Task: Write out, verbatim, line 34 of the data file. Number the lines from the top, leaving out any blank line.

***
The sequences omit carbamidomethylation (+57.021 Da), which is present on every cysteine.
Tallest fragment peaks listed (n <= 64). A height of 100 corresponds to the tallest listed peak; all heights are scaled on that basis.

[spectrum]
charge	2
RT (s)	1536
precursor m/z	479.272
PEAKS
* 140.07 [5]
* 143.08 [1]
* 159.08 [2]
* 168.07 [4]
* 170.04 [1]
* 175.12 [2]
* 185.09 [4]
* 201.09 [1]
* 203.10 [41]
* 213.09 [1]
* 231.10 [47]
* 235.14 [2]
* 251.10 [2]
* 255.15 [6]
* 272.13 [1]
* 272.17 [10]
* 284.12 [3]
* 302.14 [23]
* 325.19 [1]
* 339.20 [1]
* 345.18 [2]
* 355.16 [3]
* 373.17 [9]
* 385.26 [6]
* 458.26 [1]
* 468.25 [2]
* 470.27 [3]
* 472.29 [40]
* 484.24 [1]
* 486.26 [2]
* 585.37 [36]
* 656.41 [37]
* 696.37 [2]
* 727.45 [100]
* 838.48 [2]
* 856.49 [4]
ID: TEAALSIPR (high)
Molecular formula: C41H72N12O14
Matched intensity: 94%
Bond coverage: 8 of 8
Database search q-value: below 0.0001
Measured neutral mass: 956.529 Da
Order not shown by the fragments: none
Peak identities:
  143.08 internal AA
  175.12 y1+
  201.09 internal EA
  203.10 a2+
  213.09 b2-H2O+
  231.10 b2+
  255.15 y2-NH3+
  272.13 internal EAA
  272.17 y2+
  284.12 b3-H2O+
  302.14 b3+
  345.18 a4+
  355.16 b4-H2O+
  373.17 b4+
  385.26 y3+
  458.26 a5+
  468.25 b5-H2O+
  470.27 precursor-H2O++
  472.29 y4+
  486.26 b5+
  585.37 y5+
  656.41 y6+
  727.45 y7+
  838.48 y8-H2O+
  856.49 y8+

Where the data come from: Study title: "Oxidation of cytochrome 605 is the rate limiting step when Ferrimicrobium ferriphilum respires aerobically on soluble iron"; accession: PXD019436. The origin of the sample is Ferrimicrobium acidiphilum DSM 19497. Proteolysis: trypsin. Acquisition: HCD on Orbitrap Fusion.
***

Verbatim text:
* 470.27 [3]